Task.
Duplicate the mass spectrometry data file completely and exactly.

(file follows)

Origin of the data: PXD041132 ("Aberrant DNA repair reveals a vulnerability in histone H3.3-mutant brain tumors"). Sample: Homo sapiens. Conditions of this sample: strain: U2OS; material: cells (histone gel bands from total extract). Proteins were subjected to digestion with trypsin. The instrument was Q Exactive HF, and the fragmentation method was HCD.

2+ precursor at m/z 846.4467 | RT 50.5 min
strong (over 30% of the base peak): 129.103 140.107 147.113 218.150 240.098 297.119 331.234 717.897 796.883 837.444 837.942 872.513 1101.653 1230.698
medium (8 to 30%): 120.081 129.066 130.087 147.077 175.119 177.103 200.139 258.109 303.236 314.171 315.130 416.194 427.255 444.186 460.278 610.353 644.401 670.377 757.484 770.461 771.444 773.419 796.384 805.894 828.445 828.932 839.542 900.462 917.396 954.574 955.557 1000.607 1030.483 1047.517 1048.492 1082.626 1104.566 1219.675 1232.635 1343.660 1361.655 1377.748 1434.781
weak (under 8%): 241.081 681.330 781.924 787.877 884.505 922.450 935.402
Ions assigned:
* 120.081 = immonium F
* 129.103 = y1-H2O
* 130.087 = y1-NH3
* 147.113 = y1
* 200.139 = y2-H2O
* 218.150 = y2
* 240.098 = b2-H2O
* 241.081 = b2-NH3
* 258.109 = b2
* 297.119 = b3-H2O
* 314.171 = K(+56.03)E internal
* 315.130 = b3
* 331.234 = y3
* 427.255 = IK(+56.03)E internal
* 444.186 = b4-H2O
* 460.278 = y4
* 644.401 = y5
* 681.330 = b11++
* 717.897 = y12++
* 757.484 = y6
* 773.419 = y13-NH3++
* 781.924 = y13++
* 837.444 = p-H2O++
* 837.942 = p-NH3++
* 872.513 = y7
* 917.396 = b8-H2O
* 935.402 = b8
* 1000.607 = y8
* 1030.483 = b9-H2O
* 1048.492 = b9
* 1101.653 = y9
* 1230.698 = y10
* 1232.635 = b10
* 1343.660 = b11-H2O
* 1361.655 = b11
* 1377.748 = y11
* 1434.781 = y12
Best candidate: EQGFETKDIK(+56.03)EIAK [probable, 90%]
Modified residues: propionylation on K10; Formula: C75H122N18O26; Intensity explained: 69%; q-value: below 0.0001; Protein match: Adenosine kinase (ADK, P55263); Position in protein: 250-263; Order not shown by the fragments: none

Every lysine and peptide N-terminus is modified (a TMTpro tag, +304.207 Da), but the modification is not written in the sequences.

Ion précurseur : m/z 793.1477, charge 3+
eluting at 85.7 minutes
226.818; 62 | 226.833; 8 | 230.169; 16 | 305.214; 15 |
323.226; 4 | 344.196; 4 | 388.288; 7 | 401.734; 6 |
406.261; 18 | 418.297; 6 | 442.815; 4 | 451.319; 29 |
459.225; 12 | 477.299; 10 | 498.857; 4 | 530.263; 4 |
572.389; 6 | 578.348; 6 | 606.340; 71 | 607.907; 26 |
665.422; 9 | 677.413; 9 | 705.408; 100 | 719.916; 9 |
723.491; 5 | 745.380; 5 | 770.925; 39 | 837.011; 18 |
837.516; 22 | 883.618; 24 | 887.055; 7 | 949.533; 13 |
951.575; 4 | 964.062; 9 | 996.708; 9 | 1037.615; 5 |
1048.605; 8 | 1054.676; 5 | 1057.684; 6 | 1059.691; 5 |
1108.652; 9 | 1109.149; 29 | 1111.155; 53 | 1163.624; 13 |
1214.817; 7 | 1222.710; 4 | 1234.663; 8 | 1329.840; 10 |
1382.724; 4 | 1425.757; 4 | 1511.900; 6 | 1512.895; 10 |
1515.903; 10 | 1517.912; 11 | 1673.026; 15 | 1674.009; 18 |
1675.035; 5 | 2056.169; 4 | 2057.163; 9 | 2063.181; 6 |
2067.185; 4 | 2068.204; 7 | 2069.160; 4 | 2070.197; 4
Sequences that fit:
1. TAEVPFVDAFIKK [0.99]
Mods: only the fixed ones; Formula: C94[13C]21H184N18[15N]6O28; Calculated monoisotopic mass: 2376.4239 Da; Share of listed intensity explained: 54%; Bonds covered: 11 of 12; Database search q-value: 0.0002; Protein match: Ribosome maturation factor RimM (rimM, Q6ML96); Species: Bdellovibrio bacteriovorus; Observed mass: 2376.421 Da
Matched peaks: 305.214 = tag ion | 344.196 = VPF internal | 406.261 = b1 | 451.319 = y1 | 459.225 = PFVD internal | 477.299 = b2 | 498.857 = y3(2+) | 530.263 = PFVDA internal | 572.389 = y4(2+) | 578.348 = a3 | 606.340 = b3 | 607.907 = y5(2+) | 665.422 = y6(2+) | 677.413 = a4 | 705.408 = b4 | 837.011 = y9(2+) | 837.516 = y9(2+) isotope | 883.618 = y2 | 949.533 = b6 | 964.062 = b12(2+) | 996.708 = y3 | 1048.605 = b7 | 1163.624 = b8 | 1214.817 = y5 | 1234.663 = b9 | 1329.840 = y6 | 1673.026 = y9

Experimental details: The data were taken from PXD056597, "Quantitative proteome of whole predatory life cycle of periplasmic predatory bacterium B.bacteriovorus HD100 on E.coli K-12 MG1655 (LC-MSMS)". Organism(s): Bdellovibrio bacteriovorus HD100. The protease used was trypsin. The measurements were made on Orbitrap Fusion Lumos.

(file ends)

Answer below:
Origin of the data: PXD041132 ("Aberrant DNA repair reveals a vulnerability in histone H3.3-mutant brain tumors"). Sample: Homo sapiens. Conditions of this sample: strain: U2OS; material: cells (histone gel bands from total extract). Proteins were subjected to digestion with trypsin. The instrument was Q Exactive HF, and the fragmentation method was HCD.

2+ precursor at m/z 846.4467 | RT 50.5 min
strong (over 30% of the base peak): 129.103 140.107 147.113 218.150 240.098 297.119 331.234 717.897 796.883 837.444 837.942 872.513 1101.653 1230.698
medium (8 to 30%): 120.081 129.066 130.087 147.077 175.119 177.103 200.139 258.109 303.236 314.171 315.130 416.194 427.255 444.186 460.278 610.353 644.401 670.377 757.484 770.461 771.444 773.419 796.384 805.894 828.445 828.932 839.542 900.462 917.396 954.574 955.557 1000.607 1030.483 1047.517 1048.492 1082.626 1104.566 1219.675 1232.635 1343.660 1361.655 1377.748 1434.781
weak (under 8%): 241.081 681.330 781.924 787.877 884.505 922.450 935.402
Ions assigned:
* 120.081 = immonium F
* 129.103 = y1-H2O
* 130.087 = y1-NH3
* 147.113 = y1
* 200.139 = y2-H2O
* 218.150 = y2
* 240.098 = b2-H2O
* 241.081 = b2-NH3
* 258.109 = b2
* 297.119 = b3-H2O
* 314.171 = K(+56.03)E internal
* 315.130 = b3
* 331.234 = y3
* 427.255 = IK(+56.03)E internal
* 444.186 = b4-H2O
* 460.278 = y4
* 644.401 = y5
* 681.330 = b11++
* 717.897 = y12++
* 757.484 = y6
* 773.419 = y13-NH3++
* 781.924 = y13++
* 837.444 = p-H2O++
* 837.942 = p-NH3++
* 872.513 = y7
* 917.396 = b8-H2O
* 935.402 = b8
* 1000.607 = y8
* 1030.483 = b9-H2O
* 1048.492 = b9
* 1101.653 = y9
* 1230.698 = y10
* 1232.635 = b10
* 1343.660 = b11-H2O
* 1361.655 = b11
* 1377.748 = y11
* 1434.781 = y12
Best candidate: EQGFETKDIK(+56.03)EIAK [probable, 90%]
Modified residues: propionylation on K10; Formula: C75H122N18O26; Intensity explained: 69%; q-value: below 0.0001; Protein match: Adenosine kinase (ADK, P55263); Position in protein: 250-263; Order not shown by the fragments: none

Every lysine and peptide N-terminus is modified (a TMTpro tag, +304.207 Da), but the modification is not written in the sequences.

Ion précurseur : m/z 793.1477, charge 3+
eluting at 85.7 minutes
226.818; 62 | 226.833; 8 | 230.169; 16 | 305.214; 15 |
323.226; 4 | 344.196; 4 | 388.288; 7 | 401.734; 6 |
406.261; 18 | 418.297; 6 | 442.815; 4 | 451.319; 29 |
459.225; 12 | 477.299; 10 | 498.857; 4 | 530.263; 4 |
572.389; 6 | 578.348; 6 | 606.340; 71 | 607.907; 26 |
665.422; 9 | 677.413; 9 | 705.408; 100 | 719.916; 9 |
723.491; 5 | 745.380; 5 | 770.925; 39 | 837.011; 18 |
837.516; 22 | 883.618; 24 | 887.055; 7 | 949.533; 13 |
951.575; 4 | 964.062; 9 | 996.708; 9 | 1037.615; 5 |
1048.605; 8 | 1054.676; 5 | 1057.684; 6 | 1059.691; 5 |
1108.652; 9 | 1109.149; 29 | 1111.155; 53 | 1163.624; 13 |
1214.817; 7 | 1222.710; 4 | 1234.663; 8 | 1329.840; 10 |
1382.724; 4 | 1425.757; 4 | 1511.900; 6 | 1512.895; 10 |
1515.903; 10 | 1517.912; 11 | 1673.026; 15 | 1674.009; 18 |
1675.035; 5 | 2056.169; 4 | 2057.163; 9 | 2063.181; 6 |
2067.185; 4 | 2068.204; 7 | 2069.160; 4 | 2070.197; 4
Sequences that fit:
1. TAEVPFVDAFIKK [0.99]
Mods: only the fixed ones; Formula: C94[13C]21H184N18[15N]6O28; Calculated monoisotopic mass: 2376.4239 Da; Share of listed intensity explained: 54%; Bonds covered: 11 of 12; Database search q-value: 0.0002; Protein match: Ribosome maturation factor RimM (rimM, Q6ML96); Species: Bdellovibrio bacteriovorus; Observed mass: 2376.421 Da
Matched peaks: 305.214 = tag ion | 344.196 = VPF internal | 406.261 = b1 | 451.319 = y1 | 459.225 = PFVD internal | 477.299 = b2 | 498.857 = y3(2+) | 530.263 = PFVDA internal | 572.389 = y4(2+) | 578.348 = a3 | 606.340 = b3 | 607.907 = y5(2+) | 665.422 = y6(2+) | 677.413 = a4 | 705.408 = b4 | 837.011 = y9(2+) | 837.516 = y9(2+) isotope | 883.618 = y2 | 949.533 = b6 | 964.062 = b12(2+) | 996.708 = y3 | 1048.605 = b7 | 1163.624 = b8 | 1214.817 = y5 | 1234.663 = b9 | 1329.840 = y6 | 1673.026 = y9

Experimental details: The data were taken from PXD056597, "Quantitative proteome of whole predatory life cycle of periplasmic predatory bacterium B.bacteriovorus HD100 on E.coli K-12 MG1655 (LC-MSMS)". Organism(s): Bdellovibrio bacteriovorus HD100. The protease used was trypsin. The measurements were made on Orbitrap Fusion Lumos.